Title: Lady Midnight
Author: Cassandra Clare
Published by: Simon & Schuster
Publication date: 8th March 2016
Genres: Young Adult, Fantasy, Romance
“A gentle boy with a gentle soul, but every soul contains its own opposite, and the opposite of gentleness was ruthlessness—the beautiful wreckage of mercy.”
It’s been years since I read The Mortal Instruments, The Infernal Devices, and the Bane Chronicles. I didn’t think I would step back into the world of shadowhunters but a friend kept insisting that Lady Midnight was worth reading and so when I saw it in paperback with lovely blue pages, I got it.
Lady Midnight is written around multiple murders that seem to be connected to Emma Carstairs’ parents’ deaths five years ago. When the LA Institute is illegally approached by the Fair Folk (due to laws put in place after the war with Sebastian Morgenstern in TMI), Emma and the other shadowhunters of the Institute agree to investigate the murders and the cult surrounding them, in return for Julian Blackthorn’s (Emma’s parabatai) brother Mark, who has been living a tortured life with the Wild Hunt for the past five years. The Blackthorn family has much to figure out in a short period of time, as the Clave has many laws in place that they just don’t agree with and finding a way around them isn’t going to be easy, especially the one about parabatai falling in love. “Lex malla, lex nulla. A bad law is no law.”
It’s been a while since I’ve read Clare’s work and the first 200 pages felt quite similar to her previous books, which isn’t a bad thing- I had just been hoping for something new from her. But as the story progressed, I got pulled back into the world I once loved and I realize now having finished Lady Midnight just how much Clare’s writing style has improved. There was a new found seriousness in how she formed situations and a lot of harsh realities were intertwined in the story and I loved the feelings they evoked in me. “We are bound together, Emma, bound together—I breathe when you breathe, I bleed when you bleed, I’m yours and you’re mine, you’ve always been mine, and I have always, always belonged to you!”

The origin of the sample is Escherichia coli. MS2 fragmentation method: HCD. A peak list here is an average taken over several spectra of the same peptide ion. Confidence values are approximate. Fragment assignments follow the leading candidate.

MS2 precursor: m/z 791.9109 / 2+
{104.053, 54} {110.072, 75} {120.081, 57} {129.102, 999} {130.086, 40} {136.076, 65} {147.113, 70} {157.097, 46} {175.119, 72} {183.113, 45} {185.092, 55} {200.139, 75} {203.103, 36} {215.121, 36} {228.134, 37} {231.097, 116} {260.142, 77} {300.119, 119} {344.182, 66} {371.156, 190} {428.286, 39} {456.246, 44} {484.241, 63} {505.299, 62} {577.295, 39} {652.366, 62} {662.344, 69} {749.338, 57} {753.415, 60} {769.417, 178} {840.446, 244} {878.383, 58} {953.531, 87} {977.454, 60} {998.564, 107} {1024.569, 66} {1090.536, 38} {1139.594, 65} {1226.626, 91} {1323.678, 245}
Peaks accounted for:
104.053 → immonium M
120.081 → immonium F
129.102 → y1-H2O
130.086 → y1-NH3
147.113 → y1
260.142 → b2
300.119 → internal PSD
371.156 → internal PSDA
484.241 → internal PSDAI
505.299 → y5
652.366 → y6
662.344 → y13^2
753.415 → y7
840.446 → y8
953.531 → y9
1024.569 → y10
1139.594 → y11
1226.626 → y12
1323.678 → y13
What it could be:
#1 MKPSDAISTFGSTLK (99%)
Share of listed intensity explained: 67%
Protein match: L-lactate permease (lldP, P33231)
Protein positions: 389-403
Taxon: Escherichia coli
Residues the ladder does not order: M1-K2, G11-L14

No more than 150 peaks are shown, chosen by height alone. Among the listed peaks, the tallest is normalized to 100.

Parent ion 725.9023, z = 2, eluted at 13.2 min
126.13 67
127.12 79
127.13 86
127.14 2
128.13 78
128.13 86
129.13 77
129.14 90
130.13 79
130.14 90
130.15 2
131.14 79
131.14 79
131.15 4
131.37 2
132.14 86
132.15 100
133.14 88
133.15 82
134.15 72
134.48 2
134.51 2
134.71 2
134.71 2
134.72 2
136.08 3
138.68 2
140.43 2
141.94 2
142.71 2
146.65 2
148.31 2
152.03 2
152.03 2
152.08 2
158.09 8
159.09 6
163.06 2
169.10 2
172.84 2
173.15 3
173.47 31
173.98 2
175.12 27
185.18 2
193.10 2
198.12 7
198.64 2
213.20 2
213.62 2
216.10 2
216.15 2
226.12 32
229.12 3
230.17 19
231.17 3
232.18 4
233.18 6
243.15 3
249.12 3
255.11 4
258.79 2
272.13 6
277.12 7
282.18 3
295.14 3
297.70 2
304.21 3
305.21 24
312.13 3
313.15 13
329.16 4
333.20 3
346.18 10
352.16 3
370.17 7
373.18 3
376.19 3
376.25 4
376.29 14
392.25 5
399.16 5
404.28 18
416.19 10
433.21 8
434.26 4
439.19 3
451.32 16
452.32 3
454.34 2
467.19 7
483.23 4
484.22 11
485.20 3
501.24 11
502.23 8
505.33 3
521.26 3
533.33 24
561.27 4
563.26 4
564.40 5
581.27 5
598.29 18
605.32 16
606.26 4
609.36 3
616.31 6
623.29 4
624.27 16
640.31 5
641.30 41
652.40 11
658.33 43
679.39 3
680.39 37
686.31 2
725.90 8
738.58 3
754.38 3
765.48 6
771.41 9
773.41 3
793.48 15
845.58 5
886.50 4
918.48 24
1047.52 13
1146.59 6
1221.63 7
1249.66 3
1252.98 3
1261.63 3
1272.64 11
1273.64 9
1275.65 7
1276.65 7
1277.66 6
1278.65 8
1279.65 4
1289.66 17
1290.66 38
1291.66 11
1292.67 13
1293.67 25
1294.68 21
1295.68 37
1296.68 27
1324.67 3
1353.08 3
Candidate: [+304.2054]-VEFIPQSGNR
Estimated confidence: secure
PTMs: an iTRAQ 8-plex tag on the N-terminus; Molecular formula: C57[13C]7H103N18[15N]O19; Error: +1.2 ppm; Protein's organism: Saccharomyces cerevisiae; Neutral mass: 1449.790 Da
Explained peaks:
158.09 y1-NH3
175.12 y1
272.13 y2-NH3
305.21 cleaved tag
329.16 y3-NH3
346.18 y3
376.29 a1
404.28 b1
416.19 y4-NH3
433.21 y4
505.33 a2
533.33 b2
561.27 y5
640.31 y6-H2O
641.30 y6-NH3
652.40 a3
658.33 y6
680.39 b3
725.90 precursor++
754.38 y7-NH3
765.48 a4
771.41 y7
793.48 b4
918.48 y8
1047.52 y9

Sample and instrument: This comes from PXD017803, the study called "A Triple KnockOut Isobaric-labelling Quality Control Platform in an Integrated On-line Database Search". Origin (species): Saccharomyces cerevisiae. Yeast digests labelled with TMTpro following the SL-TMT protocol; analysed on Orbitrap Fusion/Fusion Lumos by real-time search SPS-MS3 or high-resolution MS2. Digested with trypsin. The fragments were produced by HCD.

The character development was so much better than in TMI and TID and every single character felt real and flawed and well thought out. It was nice of Clare to include old characters like Jace and Clary but I could have done with a little less of them. It’s always great to catch up with old characters but Lady Midnight just felt so separate from previous series that I wish that past characters had made less appearances.
Emma Carstairs was a surprisingly brilliant leading lady. She was funny, quick witted, and communicative. Her relationship with her parabatai, Julian, felt wholesome and they’re both wonderful for each other, as friends or more. The Blackthorn family was solid and loving and everything each sibling did was for the love of another. They were all lovely.
The mystery surrounding the murders was well planned out, though a bit predictable. However, the relationships between characters more than made up for that and I was reading too quickly to really stop and think too much about anything except the whole parabatai issue, anyway.
The very last chapter has got my head whirling around in circles and I need the next book terribly. Not to spoil it for future Lady Midnight readers, but the ending is a trope I haven’t read in a really long time that I used to adore so I’m excited to jump back into that asap because it is a very consuming storyline.
I didn’t think I would ever return to the shadowhunter world but I’m really glad I did. Lady Midnight had a different feeling to Clare’s other novels. It felt more mature, the characters had more depth and the world building was phenomenal. Gone are the days of characters that feel more like Chosen Ones and less like real people. Whether you’ve read previous books by Clare or not, I would suggest reading Lady Midnight. It’s creative, consuming, well written, and should definitely be on your bookshelf.